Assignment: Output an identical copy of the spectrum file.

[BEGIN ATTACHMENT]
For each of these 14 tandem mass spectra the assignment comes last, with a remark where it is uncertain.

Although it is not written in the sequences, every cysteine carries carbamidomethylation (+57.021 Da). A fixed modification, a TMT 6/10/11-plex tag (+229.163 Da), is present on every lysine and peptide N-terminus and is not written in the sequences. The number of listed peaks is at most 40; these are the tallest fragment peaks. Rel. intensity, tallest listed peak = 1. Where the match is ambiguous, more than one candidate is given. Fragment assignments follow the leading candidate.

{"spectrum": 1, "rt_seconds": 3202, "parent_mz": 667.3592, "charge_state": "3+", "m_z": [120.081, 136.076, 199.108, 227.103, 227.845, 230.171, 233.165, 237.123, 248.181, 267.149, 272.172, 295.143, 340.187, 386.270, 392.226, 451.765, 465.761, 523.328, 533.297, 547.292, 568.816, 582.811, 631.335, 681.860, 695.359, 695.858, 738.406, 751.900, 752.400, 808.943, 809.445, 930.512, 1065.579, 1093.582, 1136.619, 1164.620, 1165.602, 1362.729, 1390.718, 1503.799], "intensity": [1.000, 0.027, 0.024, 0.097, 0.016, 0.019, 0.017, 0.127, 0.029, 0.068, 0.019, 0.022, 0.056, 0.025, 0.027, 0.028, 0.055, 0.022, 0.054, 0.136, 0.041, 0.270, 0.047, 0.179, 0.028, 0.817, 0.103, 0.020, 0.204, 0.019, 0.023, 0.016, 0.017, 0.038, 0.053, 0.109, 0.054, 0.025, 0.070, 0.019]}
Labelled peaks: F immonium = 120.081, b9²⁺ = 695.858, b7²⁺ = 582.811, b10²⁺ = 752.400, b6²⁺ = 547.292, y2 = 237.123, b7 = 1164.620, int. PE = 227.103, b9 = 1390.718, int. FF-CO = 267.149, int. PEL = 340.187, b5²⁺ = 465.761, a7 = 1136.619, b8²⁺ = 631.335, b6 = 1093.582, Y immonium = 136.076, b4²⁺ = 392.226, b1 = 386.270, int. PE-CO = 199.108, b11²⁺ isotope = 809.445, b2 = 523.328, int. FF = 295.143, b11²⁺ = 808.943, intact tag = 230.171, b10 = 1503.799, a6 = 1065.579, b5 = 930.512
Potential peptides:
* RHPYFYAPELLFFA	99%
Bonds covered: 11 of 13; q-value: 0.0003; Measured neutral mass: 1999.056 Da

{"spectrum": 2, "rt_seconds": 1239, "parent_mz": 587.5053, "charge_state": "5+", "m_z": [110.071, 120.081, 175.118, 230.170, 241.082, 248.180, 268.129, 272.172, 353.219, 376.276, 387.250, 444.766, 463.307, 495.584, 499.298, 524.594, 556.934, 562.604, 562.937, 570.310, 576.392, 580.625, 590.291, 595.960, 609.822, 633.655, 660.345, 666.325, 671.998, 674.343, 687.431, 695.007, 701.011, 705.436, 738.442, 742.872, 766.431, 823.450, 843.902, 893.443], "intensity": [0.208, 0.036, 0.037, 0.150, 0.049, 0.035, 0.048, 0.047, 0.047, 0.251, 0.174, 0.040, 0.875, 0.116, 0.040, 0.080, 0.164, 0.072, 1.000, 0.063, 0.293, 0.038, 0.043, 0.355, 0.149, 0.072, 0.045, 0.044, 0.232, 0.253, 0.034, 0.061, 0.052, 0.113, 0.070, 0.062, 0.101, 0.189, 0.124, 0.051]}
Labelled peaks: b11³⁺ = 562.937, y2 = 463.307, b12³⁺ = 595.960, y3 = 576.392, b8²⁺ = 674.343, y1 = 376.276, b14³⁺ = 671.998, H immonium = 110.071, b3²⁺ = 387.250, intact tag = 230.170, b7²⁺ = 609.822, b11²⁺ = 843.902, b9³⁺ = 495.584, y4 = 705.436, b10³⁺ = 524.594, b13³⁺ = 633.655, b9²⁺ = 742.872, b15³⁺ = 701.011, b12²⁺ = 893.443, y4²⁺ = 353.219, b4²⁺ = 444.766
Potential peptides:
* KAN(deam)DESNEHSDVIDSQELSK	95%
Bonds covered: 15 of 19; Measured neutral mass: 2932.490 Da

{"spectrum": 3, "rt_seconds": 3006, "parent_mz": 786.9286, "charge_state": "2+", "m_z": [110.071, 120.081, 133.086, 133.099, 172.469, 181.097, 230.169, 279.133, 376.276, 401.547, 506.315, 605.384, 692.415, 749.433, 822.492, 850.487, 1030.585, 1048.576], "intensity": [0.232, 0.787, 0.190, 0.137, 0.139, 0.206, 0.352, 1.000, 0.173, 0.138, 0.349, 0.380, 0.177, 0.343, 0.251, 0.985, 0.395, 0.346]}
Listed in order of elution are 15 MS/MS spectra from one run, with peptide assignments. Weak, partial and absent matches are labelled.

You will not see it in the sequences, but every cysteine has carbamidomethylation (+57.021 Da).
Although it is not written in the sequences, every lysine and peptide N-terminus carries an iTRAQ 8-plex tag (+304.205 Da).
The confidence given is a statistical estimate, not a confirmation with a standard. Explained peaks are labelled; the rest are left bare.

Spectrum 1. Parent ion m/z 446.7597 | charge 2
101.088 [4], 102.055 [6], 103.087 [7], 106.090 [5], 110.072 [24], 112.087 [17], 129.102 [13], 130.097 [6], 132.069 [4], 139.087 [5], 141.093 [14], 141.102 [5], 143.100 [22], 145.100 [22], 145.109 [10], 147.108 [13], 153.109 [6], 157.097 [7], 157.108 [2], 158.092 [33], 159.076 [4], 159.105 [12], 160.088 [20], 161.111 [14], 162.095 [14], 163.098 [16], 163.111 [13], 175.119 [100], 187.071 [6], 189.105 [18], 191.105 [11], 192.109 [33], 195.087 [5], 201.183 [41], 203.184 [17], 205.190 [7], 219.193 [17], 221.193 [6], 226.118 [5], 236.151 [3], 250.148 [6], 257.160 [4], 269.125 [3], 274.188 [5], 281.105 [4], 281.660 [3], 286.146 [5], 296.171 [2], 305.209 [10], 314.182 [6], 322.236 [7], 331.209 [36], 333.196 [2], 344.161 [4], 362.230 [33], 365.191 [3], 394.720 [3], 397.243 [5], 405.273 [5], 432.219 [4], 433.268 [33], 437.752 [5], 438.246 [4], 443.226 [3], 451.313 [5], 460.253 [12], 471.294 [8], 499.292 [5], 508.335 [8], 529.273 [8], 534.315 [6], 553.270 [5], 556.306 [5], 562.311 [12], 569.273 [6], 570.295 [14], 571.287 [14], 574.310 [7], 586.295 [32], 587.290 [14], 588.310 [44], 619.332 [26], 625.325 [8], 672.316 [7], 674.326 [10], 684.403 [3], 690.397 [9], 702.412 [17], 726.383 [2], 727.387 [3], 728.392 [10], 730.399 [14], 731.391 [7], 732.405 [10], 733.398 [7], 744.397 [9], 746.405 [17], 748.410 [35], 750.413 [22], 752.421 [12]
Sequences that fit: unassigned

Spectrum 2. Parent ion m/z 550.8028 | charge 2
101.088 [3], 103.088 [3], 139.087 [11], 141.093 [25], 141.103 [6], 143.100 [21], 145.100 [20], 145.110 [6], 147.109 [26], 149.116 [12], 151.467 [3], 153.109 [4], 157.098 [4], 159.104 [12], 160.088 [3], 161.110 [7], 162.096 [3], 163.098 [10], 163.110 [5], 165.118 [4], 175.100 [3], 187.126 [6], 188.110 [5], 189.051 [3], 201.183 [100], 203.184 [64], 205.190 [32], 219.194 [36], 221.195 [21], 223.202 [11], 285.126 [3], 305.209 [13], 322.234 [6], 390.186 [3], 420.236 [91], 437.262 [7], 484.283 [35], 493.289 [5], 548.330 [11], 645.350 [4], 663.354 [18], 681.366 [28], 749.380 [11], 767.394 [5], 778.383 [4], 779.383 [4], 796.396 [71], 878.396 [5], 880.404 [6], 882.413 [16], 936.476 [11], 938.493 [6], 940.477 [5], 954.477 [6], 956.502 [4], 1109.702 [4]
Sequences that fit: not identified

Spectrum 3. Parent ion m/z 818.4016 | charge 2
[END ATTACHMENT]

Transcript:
For each of these 14 tandem mass spectra the assignment comes last, with a remark where it is uncertain.

Although it is not written in the sequences, every cysteine carries carbamidomethylation (+57.021 Da). A fixed modification, a TMT 6/10/11-plex tag (+229.163 Da), is present on every lysine and peptide N-terminus and is not written in the sequences. The number of listed peaks is at most 40; these are the tallest fragment peaks. Rel. intensity, tallest listed peak = 1. Where the match is ambiguous, more than one candidate is given. Fragment assignments follow the leading candidate.

{"spectrum": 1, "rt_seconds": 3202, "parent_mz": 667.3592, "charge_state": "3+", "m_z": [120.081, 136.076, 199.108, 227.103, 227.845, 230.171, 233.165, 237.123, 248.181, 267.149, 272.172, 295.143, 340.187, 386.270, 392.226, 451.765, 465.761, 523.328, 533.297, 547.292, 568.816, 582.811, 631.335, 681.860, 695.359, 695.858, 738.406, 751.900, 752.400, 808.943, 809.445, 930.512, 1065.579, 1093.582, 1136.619, 1164.620, 1165.602, 1362.729, 1390.718, 1503.799], "intensity": [1.000, 0.027, 0.024, 0.097, 0.016, 0.019, 0.017, 0.127, 0.029, 0.068, 0.019, 0.022, 0.056, 0.025, 0.027, 0.028, 0.055, 0.022, 0.054, 0.136, 0.041, 0.270, 0.047, 0.179, 0.028, 0.817, 0.103, 0.020, 0.204, 0.019, 0.023, 0.016, 0.017, 0.038, 0.053, 0.109, 0.054, 0.025, 0.070, 0.019]}
Labelled peaks: F immonium = 120.081, b9²⁺ = 695.858, b7²⁺ = 582.811, b10²⁺ = 752.400, b6²⁺ = 547.292, y2 = 237.123, b7 = 1164.620, int. PE = 227.103, b9 = 1390.718, int. FF-CO = 267.149, int. PEL = 340.187, b5²⁺ = 465.761, a7 = 1136.619, b8²⁺ = 631.335, b6 = 1093.582, Y immonium = 136.076, b4²⁺ = 392.226, b1 = 386.270, int. PE-CO = 199.108, b11²⁺ isotope = 809.445, b2 = 523.328, int. FF = 295.143, b11²⁺ = 808.943, intact tag = 230.171, b10 = 1503.799, a6 = 1065.579, b5 = 930.512
Potential peptides:
* RHPYFYAPELLFFA	99%
Bonds covered: 11 of 13; q-value: 0.0003; Measured neutral mass: 1999.056 Da

{"spectrum": 2, "rt_seconds": 1239, "parent_mz": 587.5053, "charge_state": "5+", "m_z": [110.071, 120.081, 175.118, 230.170, 241.082, 248.180, 268.129, 272.172, 353.219, 376.276, 387.250, 444.766, 463.307, 495.584, 499.298, 524.594, 556.934, 562.604, 562.937, 570.310, 576.392, 580.625, 590.291, 595.960, 609.822, 633.655, 660.345, 666.325, 671.998, 674.343, 687.431, 695.007, 701.011, 705.436, 738.442, 742.872, 766.431, 823.450, 843.902, 893.443], "intensity": [0.208, 0.036, 0.037, 0.150, 0.049, 0.035, 0.048, 0.047, 0.047, 0.251, 0.174, 0.040, 0.875, 0.116, 0.040, 0.080, 0.164, 0.072, 1.000, 0.063, 0.293, 0.038, 0.043, 0.355, 0.149, 0.072, 0.045, 0.044, 0.232, 0.253, 0.034, 0.061, 0.052, 0.113, 0.070, 0.062, 0.101, 0.189, 0.124, 0.051]}
Labelled peaks: b11³⁺ = 562.937, y2 = 463.307, b12³⁺ = 595.960, y3 = 576.392, b8²⁺ = 674.343, y1 = 376.276, b14³⁺ = 671.998, H immonium = 110.071, b3²⁺ = 387.250, intact tag = 230.170, b7²⁺ = 609.822, b11²⁺ = 843.902, b9³⁺ = 495.584, y4 = 705.436, b10³⁺ = 524.594, b13³⁺ = 633.655, b9²⁺ = 742.872, b15³⁺ = 701.011, b12²⁺ = 893.443, y4²⁺ = 353.219, b4²⁺ = 444.766
Potential peptides:
* KAN(deam)DESNEHSDVIDSQELSK	95%
Bonds covered: 15 of 19; Measured neutral mass: 2932.490 Da

{"spectrum": 3, "rt_seconds": 3006, "parent_mz": 786.9286, "charge_state": "2+", "m_z": [110.071, 120.081, 133.086, 133.099, 172.469, 181.097, 230.169, 279.133, 376.276, 401.547, 506.315, 605.384, 692.415, 749.433, 822.492, 850.487, 1030.585, 1048.576], "intensity": [0.232, 0.787, 0.190, 0.137, 0.139, 0.206, 0.352, 1.000, 0.173, 0.138, 0.349, 0.380, 0.177, 0.343, 0.251, 0.985, 0.395, 0.346]}
Listed in order of elution are 15 MS/MS spectra from one run, with peptide assignments. Weak, partial and absent matches are labelled.

You will not see it in the sequences, but every cysteine has carbamidomethylation (+57.021 Da).
Although it is not written in the sequences, every lysine and peptide N-terminus carries an iTRAQ 8-plex tag (+304.205 Da).
The confidence given is a statistical estimate, not a confirmation with a standard. Explained peaks are labelled; the rest are left bare.

Spectrum 1. Parent ion m/z 446.7597 | charge 2
101.088 [4], 102.055 [6], 103.087 [7], 106.090 [5], 110.072 [24], 112.087 [17], 129.102 [13], 130.097 [6], 132.069 [4], 139.087 [5], 141.093 [14], 141.102 [5], 143.100 [22], 145.100 [22], 145.109 [10], 147.108 [13], 153.109 [6], 157.097 [7], 157.108 [2], 158.092 [33], 159.076 [4], 159.105 [12], 160.088 [20], 161.111 [14], 162.095 [14], 163.098 [16], 163.111 [13], 175.119 [100], 187.071 [6], 189.105 [18], 191.105 [11], 192.109 [33], 195.087 [5], 201.183 [41], 203.184 [17], 205.190 [7], 219.193 [17], 221.193 [6], 226.118 [5], 236.151 [3], 250.148 [6], 257.160 [4], 269.125 [3], 274.188 [5], 281.105 [4], 281.660 [3], 286.146 [5], 296.171 [2], 305.209 [10], 314.182 [6], 322.236 [7], 331.209 [36], 333.196 [2], 344.161 [4], 362.230 [33], 365.191 [3], 394.720 [3], 397.243 [5], 405.273 [5], 432.219 [4], 433.268 [33], 437.752 [5], 438.246 [4], 443.226 [3], 451.313 [5], 460.253 [12], 471.294 [8], 499.292 [5], 508.335 [8], 529.273 [8], 534.315 [6], 553.270 [5], 556.306 [5], 562.311 [12], 569.273 [6], 570.295 [14], 571.287 [14], 574.310 [7], 586.295 [32], 587.290 [14], 588.310 [44], 619.332 [26], 625.325 [8], 672.316 [7], 674.326 [10], 684.403 [3], 690.397 [9], 702.412 [17], 726.383 [2], 727.387 [3], 728.392 [10], 730.399 [14], 731.391 [7], 732.405 [10], 733.398 [7], 744.397 [9], 746.405 [17], 748.410 [35], 750.413 [22], 752.421 [12]
Sequences that fit: unassigned

Spectrum 2. Parent ion m/z 550.8028 | charge 2
101.088 [3], 103.088 [3], 139.087 [11], 141.093 [25], 141.103 [6], 143.100 [21], 145.100 [20], 145.110 [6], 147.109 [26], 149.116 [12], 151.467 [3], 153.109 [4], 157.098 [4], 159.104 [12], 160.088 [3], 161.110 [7], 162.096 [3], 163.098 [10], 163.110 [5], 165.118 [4], 175.100 [3], 187.126 [6], 188.110 [5], 189.051 [3], 201.183 [100], 203.184 [64], 205.190 [32], 219.194 [36], 221.195 [21], 223.202 [11], 285.126 [3], 305.209 [13], 322.234 [6], 390.186 [3], 420.236 [91], 437.262 [7], 484.283 [35], 493.289 [5], 548.330 [11], 645.350 [4], 663.354 [18], 681.366 [28], 749.380 [11], 767.394 [5], 778.383 [4], 779.383 [4], 796.396 [71], 878.396 [5], 880.404 [6], 882.413 [16], 936.476 [11], 938.493 [6], 940.477 [5], 954.477 [6], 956.502 [4], 1109.702 [4]
Sequences that fit: not identified

Spectrum 3. Parent ion m/z 818.4016 | charge 2